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TOP 10 PROSPECTS
|1. Brendan Rodgers, ss|
|2. Riley Pint, rhp|
|3. Jeff Hoffman, rhp|
|4. Raimel Tapia, of|
|5. German Marquez, rhp|
|6. Ryan Castellani, rhp|
|7. Tom Murphy, c|
|8. Kyle Freeland, lhp|
|9. Ryan McMahon, 3b/1b|
|10. Antonio Senzatela, rhp|
The transformation has been quick, but virtually unnoticed from afar. With the emergence of a new leadership approach in Colorado two offseasons ago, the Rockies’ focus returned to the basics of baseball.
No more gimmicks. No more moaning about altitude. No more attempts to reinvent the wheel. And look what has happened.
A franchise built on scouting and player development finds itself so confident in the talent it has developed—and the talent that is on the way—that it signed free agent Ian Desmond, not to patch a hole, but to play first base and bring playoff experience.
In other words, the Rockies believe they will be a factor in the National League West in 2017.
It all starts with the homegrown nucleus and confidence in the farm system.
The Rockies will go to spring training with a lineup in which five of the eight projected regulars will be homegrown: third baseman Nolan Arenado, shortstop Trevor Story, left fielder David Dahl, center fielder Charlie Blackmon and catcher Tom Murphy. At least three members of the rotation will be players originally signed and developed by the Rockies—Jon Gray, Tyler Anderson and Chad Bettis—and the farm system should provide other pieces as well, such as righthander Jeff Hoffman and lefthander Kyle Freeland.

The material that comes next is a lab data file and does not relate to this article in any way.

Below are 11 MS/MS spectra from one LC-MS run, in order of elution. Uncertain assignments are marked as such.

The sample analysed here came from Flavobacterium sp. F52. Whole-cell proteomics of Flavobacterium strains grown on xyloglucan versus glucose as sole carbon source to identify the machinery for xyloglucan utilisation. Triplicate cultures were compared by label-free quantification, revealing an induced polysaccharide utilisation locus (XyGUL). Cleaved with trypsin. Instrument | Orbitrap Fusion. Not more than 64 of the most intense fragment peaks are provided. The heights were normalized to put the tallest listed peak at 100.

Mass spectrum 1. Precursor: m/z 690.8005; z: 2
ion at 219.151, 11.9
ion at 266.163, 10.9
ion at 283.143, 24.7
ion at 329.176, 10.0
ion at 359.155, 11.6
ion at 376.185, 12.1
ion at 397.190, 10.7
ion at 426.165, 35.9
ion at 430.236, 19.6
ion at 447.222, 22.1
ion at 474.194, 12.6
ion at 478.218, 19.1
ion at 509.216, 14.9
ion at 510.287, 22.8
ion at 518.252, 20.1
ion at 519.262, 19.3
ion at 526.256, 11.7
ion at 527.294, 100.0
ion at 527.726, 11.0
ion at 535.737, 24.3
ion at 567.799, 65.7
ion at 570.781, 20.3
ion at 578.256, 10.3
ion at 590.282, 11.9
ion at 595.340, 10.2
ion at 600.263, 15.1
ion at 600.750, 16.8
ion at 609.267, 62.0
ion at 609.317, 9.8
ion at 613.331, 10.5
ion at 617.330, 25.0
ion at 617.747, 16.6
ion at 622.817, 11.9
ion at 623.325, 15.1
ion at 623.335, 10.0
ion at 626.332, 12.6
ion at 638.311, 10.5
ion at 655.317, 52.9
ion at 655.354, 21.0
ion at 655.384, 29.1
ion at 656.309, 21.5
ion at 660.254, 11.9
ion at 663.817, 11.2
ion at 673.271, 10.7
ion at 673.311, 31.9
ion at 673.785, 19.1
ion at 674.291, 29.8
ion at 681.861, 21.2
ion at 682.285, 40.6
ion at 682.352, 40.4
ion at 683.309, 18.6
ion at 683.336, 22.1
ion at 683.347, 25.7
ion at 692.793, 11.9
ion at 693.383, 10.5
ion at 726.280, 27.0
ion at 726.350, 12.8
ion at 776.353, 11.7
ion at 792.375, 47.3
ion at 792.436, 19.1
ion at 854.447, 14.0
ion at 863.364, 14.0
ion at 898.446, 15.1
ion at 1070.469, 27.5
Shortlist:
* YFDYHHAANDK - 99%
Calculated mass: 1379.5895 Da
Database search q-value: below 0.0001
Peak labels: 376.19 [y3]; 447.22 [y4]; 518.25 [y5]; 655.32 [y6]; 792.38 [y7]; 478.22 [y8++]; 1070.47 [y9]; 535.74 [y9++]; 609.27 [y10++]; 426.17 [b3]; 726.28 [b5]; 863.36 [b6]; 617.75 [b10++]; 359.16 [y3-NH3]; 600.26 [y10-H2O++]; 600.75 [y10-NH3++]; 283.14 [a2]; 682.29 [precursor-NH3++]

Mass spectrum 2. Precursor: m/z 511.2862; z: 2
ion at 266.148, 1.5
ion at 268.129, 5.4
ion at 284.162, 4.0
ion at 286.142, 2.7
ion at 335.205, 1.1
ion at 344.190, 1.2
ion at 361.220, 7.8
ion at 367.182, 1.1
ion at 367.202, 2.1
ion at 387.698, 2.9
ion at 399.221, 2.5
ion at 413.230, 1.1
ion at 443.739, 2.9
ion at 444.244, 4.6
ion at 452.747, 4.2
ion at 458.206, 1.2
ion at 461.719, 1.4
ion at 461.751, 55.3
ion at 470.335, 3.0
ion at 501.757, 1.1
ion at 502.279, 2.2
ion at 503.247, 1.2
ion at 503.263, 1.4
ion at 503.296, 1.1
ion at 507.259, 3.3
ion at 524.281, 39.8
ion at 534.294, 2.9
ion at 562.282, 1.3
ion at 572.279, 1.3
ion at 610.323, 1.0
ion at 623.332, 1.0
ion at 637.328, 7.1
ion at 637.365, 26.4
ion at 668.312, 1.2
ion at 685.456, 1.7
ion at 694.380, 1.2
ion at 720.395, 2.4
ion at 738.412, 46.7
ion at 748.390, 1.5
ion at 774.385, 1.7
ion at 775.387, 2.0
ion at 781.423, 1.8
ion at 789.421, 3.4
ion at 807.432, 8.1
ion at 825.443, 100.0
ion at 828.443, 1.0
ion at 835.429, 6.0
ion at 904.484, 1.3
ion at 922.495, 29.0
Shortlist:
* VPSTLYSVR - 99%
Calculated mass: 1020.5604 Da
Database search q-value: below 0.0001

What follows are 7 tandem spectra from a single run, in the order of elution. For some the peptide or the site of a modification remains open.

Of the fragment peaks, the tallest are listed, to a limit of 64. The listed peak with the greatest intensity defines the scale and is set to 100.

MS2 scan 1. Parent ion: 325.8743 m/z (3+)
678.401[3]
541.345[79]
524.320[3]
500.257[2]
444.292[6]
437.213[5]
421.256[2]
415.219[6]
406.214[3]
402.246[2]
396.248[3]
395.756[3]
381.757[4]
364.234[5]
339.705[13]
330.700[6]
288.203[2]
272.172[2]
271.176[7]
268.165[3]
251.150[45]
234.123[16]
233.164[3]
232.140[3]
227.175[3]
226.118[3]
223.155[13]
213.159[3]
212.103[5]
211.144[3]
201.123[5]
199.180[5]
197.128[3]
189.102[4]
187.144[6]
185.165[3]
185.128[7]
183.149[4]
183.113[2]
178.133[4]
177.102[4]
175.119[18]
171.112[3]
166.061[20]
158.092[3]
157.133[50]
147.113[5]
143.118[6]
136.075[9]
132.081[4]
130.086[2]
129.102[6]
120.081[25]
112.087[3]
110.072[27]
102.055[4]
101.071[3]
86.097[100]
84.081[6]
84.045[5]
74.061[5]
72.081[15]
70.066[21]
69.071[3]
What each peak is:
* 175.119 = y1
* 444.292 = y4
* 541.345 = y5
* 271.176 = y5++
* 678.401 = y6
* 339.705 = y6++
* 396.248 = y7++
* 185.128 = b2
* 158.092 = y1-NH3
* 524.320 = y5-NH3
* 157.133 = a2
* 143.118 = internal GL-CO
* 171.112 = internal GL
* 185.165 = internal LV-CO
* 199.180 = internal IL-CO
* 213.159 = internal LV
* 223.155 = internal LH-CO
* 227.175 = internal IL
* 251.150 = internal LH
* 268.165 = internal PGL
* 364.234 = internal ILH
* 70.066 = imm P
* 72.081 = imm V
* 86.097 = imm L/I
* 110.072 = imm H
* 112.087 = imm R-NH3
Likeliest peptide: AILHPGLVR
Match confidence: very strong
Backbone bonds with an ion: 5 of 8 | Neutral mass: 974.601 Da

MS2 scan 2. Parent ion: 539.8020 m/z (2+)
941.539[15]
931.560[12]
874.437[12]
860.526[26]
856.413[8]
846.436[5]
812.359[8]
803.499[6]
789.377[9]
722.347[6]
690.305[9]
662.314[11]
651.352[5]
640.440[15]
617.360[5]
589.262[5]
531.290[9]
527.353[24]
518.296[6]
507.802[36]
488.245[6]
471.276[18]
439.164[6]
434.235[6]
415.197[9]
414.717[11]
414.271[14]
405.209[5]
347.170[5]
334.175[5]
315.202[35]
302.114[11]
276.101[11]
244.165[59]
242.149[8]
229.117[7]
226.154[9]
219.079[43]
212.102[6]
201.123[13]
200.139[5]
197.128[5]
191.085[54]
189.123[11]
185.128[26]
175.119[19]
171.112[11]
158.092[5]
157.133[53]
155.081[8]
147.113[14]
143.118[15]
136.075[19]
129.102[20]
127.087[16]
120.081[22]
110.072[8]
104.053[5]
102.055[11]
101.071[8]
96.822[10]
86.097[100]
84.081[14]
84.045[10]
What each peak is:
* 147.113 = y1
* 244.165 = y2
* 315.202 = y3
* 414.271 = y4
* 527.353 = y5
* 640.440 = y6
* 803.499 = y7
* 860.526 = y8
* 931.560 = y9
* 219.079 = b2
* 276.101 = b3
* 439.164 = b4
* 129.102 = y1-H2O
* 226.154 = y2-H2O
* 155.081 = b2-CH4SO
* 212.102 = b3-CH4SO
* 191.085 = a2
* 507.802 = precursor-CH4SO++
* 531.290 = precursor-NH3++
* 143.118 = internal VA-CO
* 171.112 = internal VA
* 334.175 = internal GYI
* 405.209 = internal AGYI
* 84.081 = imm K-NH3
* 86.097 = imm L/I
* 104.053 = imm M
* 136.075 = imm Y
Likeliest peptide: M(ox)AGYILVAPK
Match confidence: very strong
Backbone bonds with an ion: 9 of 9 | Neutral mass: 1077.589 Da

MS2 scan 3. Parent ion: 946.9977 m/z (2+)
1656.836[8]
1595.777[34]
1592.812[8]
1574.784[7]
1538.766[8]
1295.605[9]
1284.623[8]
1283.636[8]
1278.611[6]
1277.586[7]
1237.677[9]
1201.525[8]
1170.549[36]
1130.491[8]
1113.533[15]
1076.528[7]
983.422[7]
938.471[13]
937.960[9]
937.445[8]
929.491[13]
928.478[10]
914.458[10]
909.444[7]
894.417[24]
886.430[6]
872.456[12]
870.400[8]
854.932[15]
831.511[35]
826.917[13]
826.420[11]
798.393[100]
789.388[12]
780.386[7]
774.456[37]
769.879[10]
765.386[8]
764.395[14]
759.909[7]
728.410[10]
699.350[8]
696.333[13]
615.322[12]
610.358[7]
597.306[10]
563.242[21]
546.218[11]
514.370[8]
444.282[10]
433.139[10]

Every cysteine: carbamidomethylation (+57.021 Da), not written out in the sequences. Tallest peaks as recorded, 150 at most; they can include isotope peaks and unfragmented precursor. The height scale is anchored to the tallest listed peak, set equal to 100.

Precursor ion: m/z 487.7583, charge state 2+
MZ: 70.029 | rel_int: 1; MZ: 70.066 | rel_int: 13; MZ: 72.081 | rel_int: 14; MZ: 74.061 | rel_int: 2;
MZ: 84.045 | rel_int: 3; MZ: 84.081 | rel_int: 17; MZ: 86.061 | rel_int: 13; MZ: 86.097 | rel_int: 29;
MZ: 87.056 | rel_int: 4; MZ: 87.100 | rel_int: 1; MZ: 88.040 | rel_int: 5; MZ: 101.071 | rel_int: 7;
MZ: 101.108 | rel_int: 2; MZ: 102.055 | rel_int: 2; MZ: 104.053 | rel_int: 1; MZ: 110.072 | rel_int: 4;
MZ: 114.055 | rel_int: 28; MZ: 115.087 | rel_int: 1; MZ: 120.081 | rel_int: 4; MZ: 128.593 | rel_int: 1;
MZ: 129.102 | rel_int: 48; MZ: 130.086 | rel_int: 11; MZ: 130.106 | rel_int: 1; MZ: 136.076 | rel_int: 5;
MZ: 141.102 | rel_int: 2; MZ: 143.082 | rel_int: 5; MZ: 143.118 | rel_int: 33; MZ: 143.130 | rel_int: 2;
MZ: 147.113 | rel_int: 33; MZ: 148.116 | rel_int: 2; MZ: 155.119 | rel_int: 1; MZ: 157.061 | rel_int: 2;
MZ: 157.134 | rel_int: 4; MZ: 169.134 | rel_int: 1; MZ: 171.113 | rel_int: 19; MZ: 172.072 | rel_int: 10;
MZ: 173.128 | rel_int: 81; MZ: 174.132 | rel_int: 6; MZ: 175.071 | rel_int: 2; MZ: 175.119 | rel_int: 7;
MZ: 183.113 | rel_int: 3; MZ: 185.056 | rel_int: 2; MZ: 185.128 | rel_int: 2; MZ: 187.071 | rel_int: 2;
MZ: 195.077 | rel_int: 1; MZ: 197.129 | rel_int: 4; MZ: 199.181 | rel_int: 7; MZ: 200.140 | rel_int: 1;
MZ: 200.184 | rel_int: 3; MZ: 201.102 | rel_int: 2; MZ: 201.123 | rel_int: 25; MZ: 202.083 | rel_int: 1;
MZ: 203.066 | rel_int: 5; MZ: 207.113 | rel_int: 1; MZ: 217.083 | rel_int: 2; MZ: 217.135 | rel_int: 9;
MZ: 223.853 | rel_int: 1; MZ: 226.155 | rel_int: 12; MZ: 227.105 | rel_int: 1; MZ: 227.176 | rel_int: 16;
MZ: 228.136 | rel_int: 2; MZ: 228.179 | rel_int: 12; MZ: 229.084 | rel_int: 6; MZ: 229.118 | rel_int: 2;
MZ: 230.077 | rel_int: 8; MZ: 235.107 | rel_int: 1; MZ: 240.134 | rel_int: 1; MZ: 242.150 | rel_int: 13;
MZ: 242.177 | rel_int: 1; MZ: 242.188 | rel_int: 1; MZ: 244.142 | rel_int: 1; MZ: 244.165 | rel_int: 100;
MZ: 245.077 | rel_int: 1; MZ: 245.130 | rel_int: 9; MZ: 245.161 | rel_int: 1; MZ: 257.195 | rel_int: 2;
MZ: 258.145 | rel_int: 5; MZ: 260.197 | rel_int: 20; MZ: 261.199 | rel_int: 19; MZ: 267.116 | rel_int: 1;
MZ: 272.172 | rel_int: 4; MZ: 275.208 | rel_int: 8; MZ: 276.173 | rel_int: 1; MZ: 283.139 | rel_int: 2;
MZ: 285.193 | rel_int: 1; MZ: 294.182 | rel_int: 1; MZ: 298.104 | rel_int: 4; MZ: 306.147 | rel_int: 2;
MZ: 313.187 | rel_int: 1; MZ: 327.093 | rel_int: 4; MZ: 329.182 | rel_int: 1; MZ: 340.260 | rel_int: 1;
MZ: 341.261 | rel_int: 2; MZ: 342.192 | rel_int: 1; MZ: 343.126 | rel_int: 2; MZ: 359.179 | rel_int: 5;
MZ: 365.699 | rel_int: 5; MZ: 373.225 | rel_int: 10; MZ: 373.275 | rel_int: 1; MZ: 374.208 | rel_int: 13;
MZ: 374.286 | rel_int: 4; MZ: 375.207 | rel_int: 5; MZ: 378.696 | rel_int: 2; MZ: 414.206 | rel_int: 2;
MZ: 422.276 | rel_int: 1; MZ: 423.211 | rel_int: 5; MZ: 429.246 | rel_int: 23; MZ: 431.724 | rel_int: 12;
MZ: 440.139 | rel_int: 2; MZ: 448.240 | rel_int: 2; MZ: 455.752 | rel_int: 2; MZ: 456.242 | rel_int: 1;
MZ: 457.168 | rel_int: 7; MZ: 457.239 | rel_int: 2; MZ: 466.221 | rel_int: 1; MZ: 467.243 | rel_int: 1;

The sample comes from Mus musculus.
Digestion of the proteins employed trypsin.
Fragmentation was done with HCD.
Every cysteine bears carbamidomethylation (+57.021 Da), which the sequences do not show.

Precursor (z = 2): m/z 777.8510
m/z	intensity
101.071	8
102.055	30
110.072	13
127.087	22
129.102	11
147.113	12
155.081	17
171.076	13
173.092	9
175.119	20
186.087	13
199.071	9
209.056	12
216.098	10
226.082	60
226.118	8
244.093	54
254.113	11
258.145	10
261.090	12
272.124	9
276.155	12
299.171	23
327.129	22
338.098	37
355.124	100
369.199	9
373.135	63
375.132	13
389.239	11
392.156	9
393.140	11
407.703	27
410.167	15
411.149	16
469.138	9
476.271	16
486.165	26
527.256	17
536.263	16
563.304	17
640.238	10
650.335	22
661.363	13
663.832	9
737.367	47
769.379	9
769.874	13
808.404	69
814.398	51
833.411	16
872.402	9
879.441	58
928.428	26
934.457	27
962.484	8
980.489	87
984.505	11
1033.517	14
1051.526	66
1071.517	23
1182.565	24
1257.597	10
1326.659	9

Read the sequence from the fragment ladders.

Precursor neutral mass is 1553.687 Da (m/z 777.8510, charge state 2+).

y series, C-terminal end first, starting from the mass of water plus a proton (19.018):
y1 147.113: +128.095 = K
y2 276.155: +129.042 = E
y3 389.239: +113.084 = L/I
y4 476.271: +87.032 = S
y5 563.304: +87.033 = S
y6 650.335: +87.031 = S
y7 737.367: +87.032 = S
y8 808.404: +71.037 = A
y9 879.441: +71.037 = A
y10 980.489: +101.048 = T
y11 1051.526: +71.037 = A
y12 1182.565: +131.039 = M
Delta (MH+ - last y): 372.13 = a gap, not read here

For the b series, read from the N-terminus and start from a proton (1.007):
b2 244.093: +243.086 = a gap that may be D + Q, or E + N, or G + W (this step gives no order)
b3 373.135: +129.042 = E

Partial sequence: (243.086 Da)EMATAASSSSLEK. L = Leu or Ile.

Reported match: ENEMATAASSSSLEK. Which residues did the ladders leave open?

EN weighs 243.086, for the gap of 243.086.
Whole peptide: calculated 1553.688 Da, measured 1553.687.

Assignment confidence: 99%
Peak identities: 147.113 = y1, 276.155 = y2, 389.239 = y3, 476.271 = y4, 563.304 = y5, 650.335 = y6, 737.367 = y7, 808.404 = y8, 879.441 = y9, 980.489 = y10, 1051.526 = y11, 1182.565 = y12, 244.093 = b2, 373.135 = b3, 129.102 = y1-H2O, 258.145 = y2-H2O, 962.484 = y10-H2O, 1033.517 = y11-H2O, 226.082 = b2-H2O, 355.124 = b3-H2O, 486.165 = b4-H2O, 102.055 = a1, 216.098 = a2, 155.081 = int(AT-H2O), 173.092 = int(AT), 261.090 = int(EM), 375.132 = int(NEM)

At 27, Bettis is the elder statesman. Gray posted a Rockies-record 16 strikeouts in a September shutout, while fellow rookie Anderson, a 2011 first-round pick who didn’t even rank among the Top 30 Prospects a year ago, recorded a 3.54 ERA in 19 starts after an injury-plagued tour of the minor leagues.
And there is more on the way.
Scouting director Bill Schmidt, long praised for his ability to uncover young hitting talent, is now also earning respect for the ability of his staff to find quality big league pitchers.
What a difference a change in organizational philosophy can make. With the hiring of Jeff Bridich as general manager and the departure of Bill Geivett from the front office, the Rockies’ approach to pitching development changed drastically. For one thing, the Rockies no longer fear pitchers throwing curveballs at altitude.
The Rockies are building a pitching staff around power pitchers focused on doing what they do best, regardless of the environment. The 4.79 ERA the rotation compiled in 2016 was the ninth-best in the franchise’s 24-year history.
The NL West has two mega-franchises at the top—the Dodgers and Giants—but the Rockies have more than enough offense to do the job if the pitching develops. The ingredients for Colorado to contend in 2017 and beyond are in place, and they came primarily from within the organization.
1. Brendan Rodgers, ss |
Born: August 6, 1996. B-T: R-R. Ht.: 6-0. Wt.: 185. Drafted: HS—Lake Mary, Fla., 2015 (1st round). Signed by: John Cedarburg.